Neither the National Education Association nor the American Federation of Teachers is a big fan of U.S. Secretary of Education Arne Duncan’s plan to offer relief from certain parts of the No Child Left Behind Law, in exchange for adopting a “basket” of reform strategies.
As the strongest critics of the now 9-year-old law, the teachers’ unions should, in theory, like the idea of regulatory relief. After all, both unions, in 2008, endorsed a proposal to excuse states and districts from carrying out the required interventions for schools that repeatedly fail to make “adequate yearly progress.” (The language never ended up going anywhere, despite efforts by its sponsors to attach it to a must-pass appropriations bill.)
So what gives? Let’s look at each union in turn.
“Secretary Duncan has acknowledged the need to intervene if Congress doesn’t act, but he’s clearly signaled that any relief would be coupled with more unmanageable hurdles for schools and students,” NEA President Dennis Van Roekel said in a statement. “Relief that is not provided to every school and every student isn’t relief; it’s just more of the same bad patchwork quilt of disparities in our education system.”
Translation: NEA wants the whole law waived, no strings attached! Something tells me that if Duncan were attaching strings like class-size reductions rather than the Race to the Top-like reforms he’s likely to favor, this press release might have read differently.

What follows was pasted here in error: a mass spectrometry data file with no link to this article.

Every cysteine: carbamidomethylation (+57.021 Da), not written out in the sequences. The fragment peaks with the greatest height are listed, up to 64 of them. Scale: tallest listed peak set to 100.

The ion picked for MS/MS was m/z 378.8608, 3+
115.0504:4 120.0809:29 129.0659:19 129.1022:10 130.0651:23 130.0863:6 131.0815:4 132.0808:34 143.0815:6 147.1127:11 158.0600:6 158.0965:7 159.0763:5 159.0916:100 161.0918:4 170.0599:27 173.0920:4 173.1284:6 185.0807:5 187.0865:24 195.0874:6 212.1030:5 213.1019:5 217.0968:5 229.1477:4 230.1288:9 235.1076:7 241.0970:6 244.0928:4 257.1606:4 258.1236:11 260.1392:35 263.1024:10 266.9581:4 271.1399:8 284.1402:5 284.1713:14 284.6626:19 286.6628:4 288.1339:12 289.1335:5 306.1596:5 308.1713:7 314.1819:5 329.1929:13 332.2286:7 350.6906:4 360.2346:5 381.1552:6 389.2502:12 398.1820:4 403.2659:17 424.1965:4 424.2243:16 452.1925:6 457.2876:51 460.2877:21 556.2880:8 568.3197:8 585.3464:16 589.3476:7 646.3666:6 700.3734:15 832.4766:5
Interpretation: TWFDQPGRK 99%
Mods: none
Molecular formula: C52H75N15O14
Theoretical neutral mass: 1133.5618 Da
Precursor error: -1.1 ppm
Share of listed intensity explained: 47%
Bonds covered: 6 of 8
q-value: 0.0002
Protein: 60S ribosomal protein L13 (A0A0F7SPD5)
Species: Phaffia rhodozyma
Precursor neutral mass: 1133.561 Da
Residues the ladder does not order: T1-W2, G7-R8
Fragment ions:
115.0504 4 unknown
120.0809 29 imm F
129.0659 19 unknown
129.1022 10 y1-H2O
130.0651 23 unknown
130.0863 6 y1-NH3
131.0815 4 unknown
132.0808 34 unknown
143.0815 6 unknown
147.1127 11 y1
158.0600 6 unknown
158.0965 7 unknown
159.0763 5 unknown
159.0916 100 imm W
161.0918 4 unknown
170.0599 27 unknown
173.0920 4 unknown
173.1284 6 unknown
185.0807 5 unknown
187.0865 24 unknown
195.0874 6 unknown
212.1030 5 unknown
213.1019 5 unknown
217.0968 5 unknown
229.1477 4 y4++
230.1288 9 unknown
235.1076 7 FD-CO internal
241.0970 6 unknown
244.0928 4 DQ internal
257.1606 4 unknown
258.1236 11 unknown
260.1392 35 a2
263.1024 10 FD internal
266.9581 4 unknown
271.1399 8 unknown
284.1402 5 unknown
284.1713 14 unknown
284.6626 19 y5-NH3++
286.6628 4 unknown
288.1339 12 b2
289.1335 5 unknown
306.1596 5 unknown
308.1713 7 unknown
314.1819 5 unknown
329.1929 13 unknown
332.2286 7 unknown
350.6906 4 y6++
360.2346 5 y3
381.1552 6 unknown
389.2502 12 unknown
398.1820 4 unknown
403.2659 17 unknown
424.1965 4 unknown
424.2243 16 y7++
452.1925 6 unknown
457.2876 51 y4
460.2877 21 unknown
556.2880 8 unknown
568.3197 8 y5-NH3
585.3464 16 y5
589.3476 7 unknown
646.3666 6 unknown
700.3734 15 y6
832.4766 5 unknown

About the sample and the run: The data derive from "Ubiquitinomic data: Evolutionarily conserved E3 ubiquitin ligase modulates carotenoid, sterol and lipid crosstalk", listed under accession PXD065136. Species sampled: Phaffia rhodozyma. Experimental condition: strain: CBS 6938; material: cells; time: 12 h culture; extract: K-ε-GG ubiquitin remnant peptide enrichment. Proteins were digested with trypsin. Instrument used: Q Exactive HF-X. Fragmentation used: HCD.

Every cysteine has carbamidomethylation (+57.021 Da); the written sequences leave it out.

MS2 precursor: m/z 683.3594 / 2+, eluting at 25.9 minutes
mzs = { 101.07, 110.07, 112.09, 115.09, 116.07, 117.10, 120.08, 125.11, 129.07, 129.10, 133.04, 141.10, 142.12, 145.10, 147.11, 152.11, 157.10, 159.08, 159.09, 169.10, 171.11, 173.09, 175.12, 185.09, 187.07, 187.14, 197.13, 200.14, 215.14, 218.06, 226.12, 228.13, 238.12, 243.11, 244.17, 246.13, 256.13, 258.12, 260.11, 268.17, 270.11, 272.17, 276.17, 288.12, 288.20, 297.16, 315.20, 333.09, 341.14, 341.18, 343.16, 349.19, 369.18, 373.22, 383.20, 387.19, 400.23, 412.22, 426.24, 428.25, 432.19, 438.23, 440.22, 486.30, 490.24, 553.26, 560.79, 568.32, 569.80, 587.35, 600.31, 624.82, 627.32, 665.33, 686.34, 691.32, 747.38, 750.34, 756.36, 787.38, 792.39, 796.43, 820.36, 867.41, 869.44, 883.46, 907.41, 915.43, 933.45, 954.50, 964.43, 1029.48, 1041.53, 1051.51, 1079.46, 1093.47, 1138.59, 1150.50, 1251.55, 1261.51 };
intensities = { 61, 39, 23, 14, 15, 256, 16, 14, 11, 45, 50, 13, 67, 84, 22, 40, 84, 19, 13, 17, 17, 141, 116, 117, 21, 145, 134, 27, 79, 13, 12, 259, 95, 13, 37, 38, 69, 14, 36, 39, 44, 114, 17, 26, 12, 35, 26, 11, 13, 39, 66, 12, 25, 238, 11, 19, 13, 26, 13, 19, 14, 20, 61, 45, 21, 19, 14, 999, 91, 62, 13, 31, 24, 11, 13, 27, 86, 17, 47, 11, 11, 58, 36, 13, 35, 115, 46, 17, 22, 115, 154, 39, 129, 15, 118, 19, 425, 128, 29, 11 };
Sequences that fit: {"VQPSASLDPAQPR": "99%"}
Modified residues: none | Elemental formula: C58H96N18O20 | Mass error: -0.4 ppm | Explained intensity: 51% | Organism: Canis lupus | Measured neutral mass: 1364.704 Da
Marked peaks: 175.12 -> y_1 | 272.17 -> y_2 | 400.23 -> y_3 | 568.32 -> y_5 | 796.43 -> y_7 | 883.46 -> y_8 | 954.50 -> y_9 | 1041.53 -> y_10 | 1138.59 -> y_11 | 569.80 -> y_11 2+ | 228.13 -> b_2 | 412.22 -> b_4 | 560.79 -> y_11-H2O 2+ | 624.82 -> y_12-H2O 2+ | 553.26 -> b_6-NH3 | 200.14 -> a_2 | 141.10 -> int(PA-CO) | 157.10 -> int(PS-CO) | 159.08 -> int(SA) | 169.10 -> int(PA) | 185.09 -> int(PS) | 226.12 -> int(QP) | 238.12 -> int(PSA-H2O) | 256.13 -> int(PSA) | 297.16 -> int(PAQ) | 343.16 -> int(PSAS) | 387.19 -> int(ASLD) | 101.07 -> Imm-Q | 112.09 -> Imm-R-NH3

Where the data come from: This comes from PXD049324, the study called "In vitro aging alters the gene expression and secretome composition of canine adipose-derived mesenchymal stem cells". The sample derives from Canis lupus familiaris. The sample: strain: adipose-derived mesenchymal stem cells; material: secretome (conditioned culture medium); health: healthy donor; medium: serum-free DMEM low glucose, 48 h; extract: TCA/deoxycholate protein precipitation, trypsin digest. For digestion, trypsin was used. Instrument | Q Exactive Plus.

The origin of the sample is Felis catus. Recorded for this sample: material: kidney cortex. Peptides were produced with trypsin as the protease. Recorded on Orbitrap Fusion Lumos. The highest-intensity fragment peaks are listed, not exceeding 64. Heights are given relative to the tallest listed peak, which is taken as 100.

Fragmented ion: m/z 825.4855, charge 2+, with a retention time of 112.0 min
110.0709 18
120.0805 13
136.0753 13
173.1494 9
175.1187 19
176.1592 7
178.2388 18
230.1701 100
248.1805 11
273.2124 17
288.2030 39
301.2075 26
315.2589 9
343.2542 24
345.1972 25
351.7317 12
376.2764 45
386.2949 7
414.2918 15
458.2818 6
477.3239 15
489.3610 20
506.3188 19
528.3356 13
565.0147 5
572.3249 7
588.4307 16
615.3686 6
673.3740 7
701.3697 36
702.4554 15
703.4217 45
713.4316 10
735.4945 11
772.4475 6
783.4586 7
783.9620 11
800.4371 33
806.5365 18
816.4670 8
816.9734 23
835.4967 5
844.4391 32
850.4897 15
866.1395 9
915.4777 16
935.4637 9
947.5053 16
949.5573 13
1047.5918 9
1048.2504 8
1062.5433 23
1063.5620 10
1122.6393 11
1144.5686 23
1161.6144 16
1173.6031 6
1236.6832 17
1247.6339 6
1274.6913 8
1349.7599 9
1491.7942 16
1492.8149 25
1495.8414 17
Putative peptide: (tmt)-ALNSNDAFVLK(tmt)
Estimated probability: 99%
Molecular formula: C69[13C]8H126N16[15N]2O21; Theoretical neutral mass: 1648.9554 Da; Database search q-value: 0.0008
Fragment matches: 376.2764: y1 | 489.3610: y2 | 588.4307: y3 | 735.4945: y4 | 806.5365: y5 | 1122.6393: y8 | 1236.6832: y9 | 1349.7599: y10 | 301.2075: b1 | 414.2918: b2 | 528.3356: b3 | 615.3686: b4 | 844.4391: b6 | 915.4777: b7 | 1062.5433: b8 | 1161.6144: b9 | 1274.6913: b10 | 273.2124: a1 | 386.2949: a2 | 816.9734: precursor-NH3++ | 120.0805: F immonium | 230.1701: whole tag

[UPDATE (June 16): NEA folks clarified that the union doesn’t technically want the whole law waived. It wants to see changes such as multiple measures for AYP, the end of the 2014 deadline, resetting of the sanctions cascade, etc. But, those changes would amount to a wholly different kind of law from what’s in place now.]
The AFT, meanwhile, hasn’t put out a formal statement on the plan. But an event held earlier this week by the Center for American Progress, AFT President Randi Weingarten said she was very concerned about a “blanket waiver” process.
“I think it creates a disincentive to get the law reauthorized,” she said. "... The worst thing that happened with NCLB was not having the accountability system, but the fact that we got wrong the incentives, because very little of the system was about the hows and about building capacity. It became a test-prep law in many instances as opposed to a teaching law.”
She went on to say that a revised law should not put accountability solely on teachers.
Translation: AFT probably feels like it’s more likely to get changes to its liking through a rewrite than through a waivers-and-strings approach. It’s certainly true that new Republican and Democratic lawmakers have a really different take on the law than did the bipartisan coalition that oversaw its passage.
A version of this news article first appeared in the Teacher Beat blog.